Writing in this same column for the December 1, 2012, issue of GEN, I proposed that the biotech industry might be succeeding in part because of “creative acquisition”—the opposite of Joseph Schumpeter’s “creative destruction.”
As I explained then: “While creative destruction certainly applies to the biotech industry, so does what one might call creative acquisition. In other words, successful firms do not necessarily lead to the failures of other firms but rather to their own acquisition by larger firms. Creative acquisition is a function of the ever-increasing growth potential of the biotech industry.”
I also provided evidence of the biotech industry’s remarkable track record through the end of 2011, in terms of revenues, income, and the number of companies involved, even though many of the largest biotech companies were being acquired by big pharma. That the biotech sector kept growing could be attributed to technological advances, which continued to create numerous novel commercial opportunities, thereby enabling both the maturation of existing biotech companies as well as the seemingly never-ending formation and development of startups.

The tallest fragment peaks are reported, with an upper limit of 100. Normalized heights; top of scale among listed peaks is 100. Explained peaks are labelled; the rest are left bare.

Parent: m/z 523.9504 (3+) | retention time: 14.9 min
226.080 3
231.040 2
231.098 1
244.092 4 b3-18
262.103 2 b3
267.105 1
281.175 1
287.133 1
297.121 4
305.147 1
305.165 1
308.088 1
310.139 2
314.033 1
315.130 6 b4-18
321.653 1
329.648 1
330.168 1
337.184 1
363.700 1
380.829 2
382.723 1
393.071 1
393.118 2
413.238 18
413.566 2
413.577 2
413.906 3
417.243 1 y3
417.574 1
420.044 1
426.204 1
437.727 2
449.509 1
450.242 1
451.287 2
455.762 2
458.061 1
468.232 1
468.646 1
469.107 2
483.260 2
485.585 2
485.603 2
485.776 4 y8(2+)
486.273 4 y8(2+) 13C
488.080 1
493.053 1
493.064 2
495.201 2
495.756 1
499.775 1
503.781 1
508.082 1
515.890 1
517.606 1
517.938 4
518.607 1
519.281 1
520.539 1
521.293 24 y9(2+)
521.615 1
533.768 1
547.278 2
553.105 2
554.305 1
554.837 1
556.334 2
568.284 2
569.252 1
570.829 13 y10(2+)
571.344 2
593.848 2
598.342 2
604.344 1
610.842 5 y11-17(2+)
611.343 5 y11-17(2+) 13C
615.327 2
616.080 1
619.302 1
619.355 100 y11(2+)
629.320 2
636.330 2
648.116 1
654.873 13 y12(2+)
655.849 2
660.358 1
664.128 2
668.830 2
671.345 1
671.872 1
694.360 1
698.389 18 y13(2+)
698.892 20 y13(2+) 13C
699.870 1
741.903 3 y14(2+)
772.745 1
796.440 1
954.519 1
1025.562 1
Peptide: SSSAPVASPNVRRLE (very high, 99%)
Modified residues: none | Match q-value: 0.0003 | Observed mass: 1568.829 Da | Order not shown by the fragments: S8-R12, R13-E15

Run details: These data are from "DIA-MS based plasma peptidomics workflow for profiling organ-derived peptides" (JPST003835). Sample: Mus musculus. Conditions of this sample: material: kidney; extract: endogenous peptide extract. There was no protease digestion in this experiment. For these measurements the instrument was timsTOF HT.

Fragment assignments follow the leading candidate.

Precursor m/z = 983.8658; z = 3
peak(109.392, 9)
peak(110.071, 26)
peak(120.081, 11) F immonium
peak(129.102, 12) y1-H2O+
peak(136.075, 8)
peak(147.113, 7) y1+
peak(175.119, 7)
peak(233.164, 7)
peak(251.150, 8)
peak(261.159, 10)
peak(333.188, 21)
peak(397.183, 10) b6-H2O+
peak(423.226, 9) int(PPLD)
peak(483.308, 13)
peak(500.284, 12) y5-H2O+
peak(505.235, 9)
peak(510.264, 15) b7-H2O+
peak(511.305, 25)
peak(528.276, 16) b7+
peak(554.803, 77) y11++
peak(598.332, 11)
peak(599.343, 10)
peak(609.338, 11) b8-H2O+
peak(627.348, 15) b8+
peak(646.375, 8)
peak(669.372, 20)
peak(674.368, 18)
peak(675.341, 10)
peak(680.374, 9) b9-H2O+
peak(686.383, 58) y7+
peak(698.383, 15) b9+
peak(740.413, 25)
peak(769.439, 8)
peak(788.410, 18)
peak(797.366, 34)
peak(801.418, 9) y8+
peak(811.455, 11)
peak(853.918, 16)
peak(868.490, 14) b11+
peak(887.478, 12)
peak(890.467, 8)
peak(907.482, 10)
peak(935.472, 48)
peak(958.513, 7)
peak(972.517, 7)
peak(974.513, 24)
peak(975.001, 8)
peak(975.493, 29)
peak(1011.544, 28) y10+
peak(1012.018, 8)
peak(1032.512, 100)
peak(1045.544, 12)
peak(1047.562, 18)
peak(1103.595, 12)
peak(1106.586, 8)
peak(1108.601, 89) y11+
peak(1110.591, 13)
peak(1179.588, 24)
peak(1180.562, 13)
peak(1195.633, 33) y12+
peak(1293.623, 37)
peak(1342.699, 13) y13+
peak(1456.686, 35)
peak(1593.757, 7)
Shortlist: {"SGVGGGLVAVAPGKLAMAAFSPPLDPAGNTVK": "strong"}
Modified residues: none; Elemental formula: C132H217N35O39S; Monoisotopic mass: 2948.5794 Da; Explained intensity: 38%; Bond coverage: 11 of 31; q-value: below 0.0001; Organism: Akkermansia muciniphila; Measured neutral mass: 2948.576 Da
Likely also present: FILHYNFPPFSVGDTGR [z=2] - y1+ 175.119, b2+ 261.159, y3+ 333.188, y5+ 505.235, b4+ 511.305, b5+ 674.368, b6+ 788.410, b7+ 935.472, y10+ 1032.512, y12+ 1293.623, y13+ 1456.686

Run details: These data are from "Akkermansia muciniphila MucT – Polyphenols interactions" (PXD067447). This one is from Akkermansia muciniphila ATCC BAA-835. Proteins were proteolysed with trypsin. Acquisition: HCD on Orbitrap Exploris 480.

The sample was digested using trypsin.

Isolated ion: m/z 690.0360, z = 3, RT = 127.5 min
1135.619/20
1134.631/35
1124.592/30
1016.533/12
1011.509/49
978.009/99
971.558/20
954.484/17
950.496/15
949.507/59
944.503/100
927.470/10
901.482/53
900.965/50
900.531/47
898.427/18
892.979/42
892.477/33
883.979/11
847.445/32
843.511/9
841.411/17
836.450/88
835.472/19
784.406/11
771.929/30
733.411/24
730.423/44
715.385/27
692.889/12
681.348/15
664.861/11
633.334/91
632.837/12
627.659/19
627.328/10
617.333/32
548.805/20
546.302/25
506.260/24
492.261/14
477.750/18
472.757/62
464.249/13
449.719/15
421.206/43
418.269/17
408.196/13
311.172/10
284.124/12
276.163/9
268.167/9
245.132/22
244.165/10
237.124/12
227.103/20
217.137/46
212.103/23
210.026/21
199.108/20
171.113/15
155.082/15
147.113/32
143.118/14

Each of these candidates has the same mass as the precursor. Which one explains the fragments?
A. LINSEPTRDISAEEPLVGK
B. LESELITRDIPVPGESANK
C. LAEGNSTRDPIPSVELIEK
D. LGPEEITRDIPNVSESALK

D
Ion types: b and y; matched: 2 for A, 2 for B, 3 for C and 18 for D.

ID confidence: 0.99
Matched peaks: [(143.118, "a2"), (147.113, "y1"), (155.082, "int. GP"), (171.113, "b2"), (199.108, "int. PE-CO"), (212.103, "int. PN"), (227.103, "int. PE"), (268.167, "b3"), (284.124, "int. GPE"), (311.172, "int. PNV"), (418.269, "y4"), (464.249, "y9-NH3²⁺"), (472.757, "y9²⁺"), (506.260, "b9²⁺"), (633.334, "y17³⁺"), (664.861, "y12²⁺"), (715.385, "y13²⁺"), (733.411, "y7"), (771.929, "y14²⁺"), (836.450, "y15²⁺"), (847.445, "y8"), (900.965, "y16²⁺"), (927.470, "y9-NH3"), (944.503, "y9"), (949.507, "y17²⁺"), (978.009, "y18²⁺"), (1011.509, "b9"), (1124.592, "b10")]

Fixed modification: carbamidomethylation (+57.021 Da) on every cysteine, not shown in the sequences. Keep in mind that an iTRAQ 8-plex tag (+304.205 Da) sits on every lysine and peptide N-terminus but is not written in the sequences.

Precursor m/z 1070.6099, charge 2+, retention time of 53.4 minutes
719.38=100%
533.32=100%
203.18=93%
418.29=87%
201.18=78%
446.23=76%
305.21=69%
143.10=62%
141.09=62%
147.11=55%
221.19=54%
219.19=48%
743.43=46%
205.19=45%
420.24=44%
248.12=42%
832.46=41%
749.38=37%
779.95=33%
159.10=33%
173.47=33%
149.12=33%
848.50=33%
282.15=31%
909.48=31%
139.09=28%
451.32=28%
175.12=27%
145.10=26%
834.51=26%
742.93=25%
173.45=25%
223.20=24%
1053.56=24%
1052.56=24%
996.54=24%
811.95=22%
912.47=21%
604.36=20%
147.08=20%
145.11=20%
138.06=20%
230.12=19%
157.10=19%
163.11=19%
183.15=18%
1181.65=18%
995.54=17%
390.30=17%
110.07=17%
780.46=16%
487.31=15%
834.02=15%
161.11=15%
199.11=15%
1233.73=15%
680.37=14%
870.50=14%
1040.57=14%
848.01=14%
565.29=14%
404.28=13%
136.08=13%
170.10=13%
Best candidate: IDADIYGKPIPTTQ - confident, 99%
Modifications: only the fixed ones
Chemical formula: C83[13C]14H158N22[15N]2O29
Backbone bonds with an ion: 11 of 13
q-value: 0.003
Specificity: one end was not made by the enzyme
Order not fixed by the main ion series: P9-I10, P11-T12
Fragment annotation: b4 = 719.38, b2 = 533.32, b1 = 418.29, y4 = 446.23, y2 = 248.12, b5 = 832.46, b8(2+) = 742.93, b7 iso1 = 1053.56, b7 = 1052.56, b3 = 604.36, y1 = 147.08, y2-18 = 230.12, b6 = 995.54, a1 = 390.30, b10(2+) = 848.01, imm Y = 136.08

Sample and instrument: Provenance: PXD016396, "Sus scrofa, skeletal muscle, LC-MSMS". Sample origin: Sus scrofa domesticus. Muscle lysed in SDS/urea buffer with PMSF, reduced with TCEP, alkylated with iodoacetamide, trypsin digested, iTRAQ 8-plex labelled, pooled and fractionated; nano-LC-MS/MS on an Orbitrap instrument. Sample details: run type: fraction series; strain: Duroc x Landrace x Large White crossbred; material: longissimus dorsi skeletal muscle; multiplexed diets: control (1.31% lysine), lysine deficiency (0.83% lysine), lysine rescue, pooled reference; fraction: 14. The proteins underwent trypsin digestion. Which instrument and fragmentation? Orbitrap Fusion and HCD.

Since my initial column on creative acquisition, more data have been collected, further supporting the notion that creative acquisition plays a key role in the evolution of the biotech industry.
According to Ernst & Young’s Biotechnology Industry Report 2013, all 316 U.S. public biotech companies reported total revenues of $64 billion and net income of $4.5 billion in 2012, representing increases of 8% and 36%, respectively, over the corresponding figures for all 315 U.S. public biotech companies in 2011.
A more detailed look of the biopharmaceutical segment was obtained by accessing 10-K filings with the SEC. In 2012, the 10 largest such companies reported total revenues of $44 billion and net income of $11 billion, up 15% and 19%, respectively, from the corresponding figures for 2011. Of particular interest is that only the four largest have resided among the top 10 since 2005. Six of the top 10 companies in 2005 were acquired by big pharma during the six years that followed. Yet, total revenues and net income of the top 10 in 2012 were 38% and 77% greater, respectively, than those of the top 10 in 2005.
Based on revenues, the 10 largest U.S. biopharmaceutical companies in 2012 were, in descending order: Amgen, Gilead Sciences, Biogen Idec, Celgene, Vertex Pharmaceuticals, Regeneron Pharmaceuticals, Alexion Pharmaceuticals, Cubist Pharmaceuticals, United Therapeutics, and Biomarin Pharmaceutical. Eight of these companies were among the 10 largest in 2011.
Amylin Pharmaceuticals, ninth largest in 2011, was acquired by Bristol-Myers Squibb in 2012. ViroPharma, which was the 10th largest in 2011, dropped down to number 12. Regeneron, which was 12th in 2011, rose to sixth place in 2012, its revenues tripling from $446 million to almost $1.4 billion during the year. Biomarin moved up from 13th place to 10th.